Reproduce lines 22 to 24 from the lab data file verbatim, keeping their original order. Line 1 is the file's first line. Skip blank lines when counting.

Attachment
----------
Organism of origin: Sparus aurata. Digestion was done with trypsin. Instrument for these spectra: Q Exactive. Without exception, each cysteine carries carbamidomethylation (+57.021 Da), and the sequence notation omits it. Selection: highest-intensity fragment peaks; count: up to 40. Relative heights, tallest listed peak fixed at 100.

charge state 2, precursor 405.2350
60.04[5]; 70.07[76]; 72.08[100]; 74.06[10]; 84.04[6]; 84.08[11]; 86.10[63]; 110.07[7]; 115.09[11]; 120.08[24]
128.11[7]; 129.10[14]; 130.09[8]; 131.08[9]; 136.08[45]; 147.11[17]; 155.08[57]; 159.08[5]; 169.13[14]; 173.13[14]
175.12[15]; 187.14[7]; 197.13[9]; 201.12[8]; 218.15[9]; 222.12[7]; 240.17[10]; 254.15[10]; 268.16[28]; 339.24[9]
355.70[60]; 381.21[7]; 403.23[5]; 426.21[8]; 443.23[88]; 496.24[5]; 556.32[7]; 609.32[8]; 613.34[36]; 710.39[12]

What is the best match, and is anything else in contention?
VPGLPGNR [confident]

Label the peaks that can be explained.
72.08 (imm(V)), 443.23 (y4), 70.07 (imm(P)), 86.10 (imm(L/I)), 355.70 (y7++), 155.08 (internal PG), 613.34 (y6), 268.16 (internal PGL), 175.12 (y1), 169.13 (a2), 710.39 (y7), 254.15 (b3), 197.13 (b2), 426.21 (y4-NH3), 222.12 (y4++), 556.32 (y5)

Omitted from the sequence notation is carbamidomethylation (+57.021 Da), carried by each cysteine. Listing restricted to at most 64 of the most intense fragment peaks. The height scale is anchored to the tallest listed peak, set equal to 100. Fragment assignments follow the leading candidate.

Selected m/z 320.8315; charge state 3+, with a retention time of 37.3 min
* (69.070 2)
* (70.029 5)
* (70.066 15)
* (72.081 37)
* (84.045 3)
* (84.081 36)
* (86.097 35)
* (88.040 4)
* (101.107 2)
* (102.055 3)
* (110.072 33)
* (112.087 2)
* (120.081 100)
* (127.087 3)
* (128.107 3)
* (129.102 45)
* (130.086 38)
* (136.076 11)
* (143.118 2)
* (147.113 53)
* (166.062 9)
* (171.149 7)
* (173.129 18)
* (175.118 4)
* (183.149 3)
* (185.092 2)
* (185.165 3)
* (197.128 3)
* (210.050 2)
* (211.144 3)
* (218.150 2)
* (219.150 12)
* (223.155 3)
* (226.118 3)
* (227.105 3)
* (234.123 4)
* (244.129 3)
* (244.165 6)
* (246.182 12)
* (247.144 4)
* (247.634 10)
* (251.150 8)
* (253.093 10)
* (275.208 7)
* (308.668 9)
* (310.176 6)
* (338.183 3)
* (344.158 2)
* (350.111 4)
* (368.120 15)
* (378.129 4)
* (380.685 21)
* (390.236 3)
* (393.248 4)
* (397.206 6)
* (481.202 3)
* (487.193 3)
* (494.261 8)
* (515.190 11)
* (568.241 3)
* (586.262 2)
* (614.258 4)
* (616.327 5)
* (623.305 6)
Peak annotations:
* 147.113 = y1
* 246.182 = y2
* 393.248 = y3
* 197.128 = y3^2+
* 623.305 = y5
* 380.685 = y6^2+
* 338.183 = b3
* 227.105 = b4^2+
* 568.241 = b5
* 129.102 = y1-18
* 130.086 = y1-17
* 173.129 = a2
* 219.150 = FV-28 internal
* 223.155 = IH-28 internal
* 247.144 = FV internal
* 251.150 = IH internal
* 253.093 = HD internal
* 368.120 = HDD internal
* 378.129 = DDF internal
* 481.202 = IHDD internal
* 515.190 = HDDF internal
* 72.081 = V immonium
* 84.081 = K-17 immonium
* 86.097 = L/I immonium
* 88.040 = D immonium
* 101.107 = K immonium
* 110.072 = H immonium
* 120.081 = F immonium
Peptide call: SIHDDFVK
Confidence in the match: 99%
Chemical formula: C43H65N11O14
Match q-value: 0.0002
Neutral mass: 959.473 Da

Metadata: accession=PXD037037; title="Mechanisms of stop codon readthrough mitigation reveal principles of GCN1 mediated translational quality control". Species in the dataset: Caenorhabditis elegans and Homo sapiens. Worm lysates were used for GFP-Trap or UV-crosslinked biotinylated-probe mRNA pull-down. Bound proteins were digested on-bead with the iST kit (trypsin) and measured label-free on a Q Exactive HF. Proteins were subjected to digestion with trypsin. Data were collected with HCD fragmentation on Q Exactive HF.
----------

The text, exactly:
* (102.055 3)
* (110.072 33)
* (112.087 2)